Postcolonial discourse has left anthropology curiously untouched. While the subject of the relationship of anthropology to the colonial process, and in particular the issue of its role in promoting forms of colonial policy and practice through its generation of knowledge about subjugated peoples, has been keenly debated for some considerable time (Asad 1973, Copans 1975), anthropological (as opposed to say historical) investigations of the actual cultures of colonialism are much rarer (for a notable exception see Thomas 1994), and close studies of the cultures of postcolonialism and the deep cultural dilemmas and fissures that they embody are rarer still. As a consequence, Geertz, amongst others, has found it reasonable to challenge the work of many of the modern classics of anthropology for their implicated role in, or at least silence about, the very colonial conditions that made their researching and writing possible in the first place (Geertz 1988).
The result has been a curious hiatus between "postcolonial studies," which has emerged as a discourse with its own specific language, founding and sustaining fathers and mothers, body of citations and organic relationships to literary criticism, history and geography, but with little reference to anthropology (for example Williams and Chrisman 1993, HaU 2000), and anthropology itself-self-declared authority (at least until the coming of cultural studies, with its own close links to postcolonial studies) on culture and with a long history of involvement in colonial and postcolonial contexts, about which it appears to manifest more guilt than creative or re-creative engagement. Anthropology as a whole has, as a result, been weak in its engagement with colonial and postcolonial social formations, and has tended instead to channel its contemporary political commitments in the directions of feminist anthropology, development, the critique of essentialism and culturalist explanations or a cosying up to what is perceived as the much more critical field of cultural studies (see for example the essays collected in Moore 2000, not one of which touches on postcolonialism, globalization or the current range of social and ecological crises that the world very demonstrably is confronting).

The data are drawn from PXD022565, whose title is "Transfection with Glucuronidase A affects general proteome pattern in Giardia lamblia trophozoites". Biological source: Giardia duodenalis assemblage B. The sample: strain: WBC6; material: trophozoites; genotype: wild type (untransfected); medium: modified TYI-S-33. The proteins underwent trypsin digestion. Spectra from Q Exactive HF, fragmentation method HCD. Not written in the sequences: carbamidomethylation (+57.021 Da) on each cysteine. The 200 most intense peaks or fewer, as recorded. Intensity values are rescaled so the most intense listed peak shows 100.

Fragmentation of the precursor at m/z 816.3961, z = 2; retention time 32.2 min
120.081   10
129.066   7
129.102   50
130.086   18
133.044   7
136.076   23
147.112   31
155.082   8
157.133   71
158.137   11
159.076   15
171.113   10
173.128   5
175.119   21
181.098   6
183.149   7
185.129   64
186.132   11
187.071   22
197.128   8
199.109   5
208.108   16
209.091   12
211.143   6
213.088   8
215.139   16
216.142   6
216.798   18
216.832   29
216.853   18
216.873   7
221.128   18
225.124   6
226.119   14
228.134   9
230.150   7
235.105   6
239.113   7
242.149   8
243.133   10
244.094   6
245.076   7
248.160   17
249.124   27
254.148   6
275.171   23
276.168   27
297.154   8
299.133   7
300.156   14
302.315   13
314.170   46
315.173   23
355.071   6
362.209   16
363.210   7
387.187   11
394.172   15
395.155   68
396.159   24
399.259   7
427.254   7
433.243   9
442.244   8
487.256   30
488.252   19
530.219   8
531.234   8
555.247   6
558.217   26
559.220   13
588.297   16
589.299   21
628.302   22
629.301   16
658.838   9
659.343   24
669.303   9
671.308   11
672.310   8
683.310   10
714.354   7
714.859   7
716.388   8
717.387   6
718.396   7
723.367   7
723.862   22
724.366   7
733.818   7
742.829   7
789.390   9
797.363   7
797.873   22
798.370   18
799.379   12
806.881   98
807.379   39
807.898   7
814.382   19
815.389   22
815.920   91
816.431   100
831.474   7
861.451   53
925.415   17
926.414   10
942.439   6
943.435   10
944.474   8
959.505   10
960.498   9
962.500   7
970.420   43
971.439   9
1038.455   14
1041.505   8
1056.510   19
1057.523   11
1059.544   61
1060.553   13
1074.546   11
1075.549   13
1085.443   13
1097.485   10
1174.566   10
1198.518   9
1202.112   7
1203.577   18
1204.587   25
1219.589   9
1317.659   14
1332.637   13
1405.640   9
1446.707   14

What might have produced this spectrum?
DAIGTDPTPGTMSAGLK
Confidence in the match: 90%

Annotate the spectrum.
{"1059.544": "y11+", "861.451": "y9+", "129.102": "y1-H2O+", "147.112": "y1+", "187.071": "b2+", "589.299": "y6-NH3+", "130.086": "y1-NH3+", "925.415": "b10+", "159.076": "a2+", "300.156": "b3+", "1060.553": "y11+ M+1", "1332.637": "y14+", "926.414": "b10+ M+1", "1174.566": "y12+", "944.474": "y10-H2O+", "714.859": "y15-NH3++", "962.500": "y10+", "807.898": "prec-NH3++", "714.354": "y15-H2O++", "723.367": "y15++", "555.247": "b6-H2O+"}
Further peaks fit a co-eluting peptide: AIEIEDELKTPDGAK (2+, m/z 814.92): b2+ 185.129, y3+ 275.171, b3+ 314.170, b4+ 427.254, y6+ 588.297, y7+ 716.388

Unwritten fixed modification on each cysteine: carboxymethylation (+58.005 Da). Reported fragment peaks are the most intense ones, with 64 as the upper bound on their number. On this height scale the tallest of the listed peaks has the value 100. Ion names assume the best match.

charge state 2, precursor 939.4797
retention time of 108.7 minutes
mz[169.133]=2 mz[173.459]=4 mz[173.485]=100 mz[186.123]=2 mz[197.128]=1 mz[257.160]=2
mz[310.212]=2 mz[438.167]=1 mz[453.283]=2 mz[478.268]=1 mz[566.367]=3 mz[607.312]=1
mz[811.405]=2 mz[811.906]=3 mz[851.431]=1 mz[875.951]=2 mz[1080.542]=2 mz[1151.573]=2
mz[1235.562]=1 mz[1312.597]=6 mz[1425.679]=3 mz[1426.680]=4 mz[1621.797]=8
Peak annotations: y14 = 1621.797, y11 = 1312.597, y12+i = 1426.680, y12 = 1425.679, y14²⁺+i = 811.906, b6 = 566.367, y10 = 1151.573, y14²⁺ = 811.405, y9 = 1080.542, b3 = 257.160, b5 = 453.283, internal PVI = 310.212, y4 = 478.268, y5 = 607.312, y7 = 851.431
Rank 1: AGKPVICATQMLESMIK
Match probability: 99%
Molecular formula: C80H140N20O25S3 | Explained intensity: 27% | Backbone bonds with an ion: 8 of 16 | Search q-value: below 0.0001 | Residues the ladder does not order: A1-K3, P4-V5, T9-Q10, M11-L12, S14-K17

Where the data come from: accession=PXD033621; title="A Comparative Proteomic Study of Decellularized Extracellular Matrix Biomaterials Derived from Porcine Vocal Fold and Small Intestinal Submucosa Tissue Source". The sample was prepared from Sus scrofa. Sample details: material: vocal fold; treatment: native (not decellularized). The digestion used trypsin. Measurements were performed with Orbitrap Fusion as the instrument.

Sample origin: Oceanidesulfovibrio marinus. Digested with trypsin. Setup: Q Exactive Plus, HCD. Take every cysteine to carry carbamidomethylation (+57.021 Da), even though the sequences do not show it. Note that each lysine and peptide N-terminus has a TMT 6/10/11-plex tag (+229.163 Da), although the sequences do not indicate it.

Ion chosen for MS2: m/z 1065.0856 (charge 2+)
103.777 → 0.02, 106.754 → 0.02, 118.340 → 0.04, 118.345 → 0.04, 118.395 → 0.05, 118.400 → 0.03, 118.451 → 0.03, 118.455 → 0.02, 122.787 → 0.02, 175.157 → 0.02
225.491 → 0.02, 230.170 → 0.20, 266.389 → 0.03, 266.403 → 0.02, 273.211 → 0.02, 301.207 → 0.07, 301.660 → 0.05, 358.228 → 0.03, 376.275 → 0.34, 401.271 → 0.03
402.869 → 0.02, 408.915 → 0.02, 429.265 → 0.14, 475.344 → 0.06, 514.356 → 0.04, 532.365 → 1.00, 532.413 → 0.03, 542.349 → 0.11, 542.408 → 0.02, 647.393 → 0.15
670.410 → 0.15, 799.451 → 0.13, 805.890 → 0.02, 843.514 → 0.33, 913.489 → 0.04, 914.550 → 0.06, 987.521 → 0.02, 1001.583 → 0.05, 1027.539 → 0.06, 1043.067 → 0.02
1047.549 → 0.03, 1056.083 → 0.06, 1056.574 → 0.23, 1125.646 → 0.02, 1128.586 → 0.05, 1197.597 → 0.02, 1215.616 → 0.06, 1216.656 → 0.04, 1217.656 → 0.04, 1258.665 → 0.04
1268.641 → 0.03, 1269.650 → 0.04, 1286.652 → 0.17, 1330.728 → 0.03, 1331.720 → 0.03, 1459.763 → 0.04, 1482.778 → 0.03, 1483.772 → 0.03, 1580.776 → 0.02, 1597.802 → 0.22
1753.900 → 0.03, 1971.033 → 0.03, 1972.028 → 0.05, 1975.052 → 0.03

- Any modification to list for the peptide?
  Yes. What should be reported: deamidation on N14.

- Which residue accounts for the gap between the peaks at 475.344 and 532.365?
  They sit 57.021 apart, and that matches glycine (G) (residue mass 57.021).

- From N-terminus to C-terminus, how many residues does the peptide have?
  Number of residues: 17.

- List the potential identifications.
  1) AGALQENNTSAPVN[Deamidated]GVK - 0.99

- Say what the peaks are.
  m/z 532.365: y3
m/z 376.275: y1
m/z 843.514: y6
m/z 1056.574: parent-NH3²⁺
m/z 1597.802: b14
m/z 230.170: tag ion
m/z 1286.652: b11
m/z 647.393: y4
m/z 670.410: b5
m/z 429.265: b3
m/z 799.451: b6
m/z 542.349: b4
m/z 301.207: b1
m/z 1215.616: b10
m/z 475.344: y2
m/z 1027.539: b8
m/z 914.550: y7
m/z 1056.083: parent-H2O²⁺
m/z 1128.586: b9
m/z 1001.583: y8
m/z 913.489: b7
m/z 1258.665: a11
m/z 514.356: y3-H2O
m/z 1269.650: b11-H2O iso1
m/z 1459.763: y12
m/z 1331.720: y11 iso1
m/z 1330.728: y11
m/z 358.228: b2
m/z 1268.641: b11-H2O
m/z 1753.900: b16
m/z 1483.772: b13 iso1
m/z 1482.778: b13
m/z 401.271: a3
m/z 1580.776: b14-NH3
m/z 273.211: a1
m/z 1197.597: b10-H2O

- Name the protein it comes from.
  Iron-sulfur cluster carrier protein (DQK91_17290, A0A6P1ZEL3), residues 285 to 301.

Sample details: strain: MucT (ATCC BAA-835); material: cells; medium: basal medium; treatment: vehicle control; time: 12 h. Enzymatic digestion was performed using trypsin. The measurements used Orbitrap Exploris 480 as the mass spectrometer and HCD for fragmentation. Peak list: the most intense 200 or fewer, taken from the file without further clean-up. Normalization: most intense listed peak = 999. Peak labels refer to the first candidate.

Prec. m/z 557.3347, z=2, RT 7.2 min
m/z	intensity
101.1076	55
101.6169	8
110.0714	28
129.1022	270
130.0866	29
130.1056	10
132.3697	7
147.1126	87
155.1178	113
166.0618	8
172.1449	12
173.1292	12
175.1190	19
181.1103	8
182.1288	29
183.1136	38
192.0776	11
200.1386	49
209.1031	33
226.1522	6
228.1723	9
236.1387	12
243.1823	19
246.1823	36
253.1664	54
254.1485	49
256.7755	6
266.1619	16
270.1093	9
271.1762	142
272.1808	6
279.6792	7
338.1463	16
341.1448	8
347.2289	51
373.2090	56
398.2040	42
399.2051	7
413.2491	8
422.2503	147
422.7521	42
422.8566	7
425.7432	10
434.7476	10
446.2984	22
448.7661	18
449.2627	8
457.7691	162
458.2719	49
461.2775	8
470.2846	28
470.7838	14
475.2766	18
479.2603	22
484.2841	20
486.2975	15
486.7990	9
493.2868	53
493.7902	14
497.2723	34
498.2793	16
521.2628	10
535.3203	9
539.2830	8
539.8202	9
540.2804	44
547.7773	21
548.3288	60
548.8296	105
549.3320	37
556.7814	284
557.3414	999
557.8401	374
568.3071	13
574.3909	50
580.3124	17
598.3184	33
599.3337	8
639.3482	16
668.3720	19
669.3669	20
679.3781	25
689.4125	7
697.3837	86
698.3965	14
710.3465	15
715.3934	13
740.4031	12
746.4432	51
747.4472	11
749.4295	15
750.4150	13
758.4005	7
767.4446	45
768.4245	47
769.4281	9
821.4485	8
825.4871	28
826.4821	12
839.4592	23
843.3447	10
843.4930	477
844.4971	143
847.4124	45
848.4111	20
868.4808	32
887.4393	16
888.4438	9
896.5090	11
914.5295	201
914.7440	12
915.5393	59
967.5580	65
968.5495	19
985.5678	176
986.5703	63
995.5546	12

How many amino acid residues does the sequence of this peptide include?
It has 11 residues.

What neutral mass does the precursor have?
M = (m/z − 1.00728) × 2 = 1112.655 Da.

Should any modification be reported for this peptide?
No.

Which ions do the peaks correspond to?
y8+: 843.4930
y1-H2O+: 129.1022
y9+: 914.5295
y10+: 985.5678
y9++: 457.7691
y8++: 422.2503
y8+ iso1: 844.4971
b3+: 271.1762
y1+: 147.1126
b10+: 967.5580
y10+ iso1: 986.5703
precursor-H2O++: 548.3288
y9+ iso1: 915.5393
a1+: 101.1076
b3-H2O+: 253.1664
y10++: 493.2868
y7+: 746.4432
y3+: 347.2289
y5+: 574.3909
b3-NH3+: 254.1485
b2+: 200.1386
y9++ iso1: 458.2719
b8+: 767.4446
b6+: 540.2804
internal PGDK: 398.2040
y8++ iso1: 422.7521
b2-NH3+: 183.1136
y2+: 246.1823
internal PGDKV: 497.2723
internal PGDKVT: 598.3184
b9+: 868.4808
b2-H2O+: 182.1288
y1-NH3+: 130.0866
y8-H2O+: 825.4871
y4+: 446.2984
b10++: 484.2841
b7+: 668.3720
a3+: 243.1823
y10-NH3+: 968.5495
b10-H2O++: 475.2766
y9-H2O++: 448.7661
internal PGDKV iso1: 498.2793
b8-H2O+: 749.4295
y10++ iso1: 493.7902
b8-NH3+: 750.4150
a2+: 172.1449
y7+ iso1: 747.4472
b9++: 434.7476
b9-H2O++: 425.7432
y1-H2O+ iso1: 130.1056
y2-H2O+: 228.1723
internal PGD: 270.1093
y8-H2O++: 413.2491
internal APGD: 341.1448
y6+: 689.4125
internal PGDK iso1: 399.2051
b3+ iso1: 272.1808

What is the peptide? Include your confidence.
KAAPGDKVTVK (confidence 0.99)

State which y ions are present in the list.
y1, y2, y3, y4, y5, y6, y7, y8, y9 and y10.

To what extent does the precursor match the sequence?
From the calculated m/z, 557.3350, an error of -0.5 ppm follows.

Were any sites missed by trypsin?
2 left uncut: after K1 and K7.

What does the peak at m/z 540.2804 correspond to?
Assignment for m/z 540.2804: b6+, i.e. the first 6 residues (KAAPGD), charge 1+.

A notable exception to these silences and evasions has been Eric Schwimmer. His work is of particular interest in this context precisely because, while not positioned as postcolonial criticism, it does in fact exemplify a deeply anthropological enquiry into the ethnography of colonialism and of the postcolonial heritages experienced, suffered and negotiated by peoples who have been colonized, and who subsequently and up into the current era of globalization, are attempting to reconstruct their cultures, identities and senses of self-worth, and to recover thenown histories, languages, mythologies, rituals, art and philosophies, after experiencing the ruptures of invasion, dispossession and marginalization imposed on them by the imperial project of modernity and "civilization." In a distinguished group of studies that have encompassed the Maori peoples of New Zealand and the Orokaiva of Papua New Guinea in great ethnographic depth, and the Basques, Québécois and Minangkabau with a broader brush, Schwimmer has constantly and at a number of levels which I will attempt shortly to draw out, interrogated postcolonialism and has implicitly suggested new models for its analysis that deepen and expand more conventional postcolonial studies (see Schwimmer 1965, 1966, 1968, 1973,1992,1995,2004a, 2004b and 2004c for some major examples).
Two things stand out in this approach. The first is the constant attention to the postcolonial situation. As himself a geographically and culturally displaced person, Schwimmer's work shows a constant sensitivity and delicacy when dealing with the negotiation of postcoloniality on the part of its minoritized subjects, and in fact, although not flagged as such, a large part of his work represents a subtie anthropological variety of postcolonial theory. …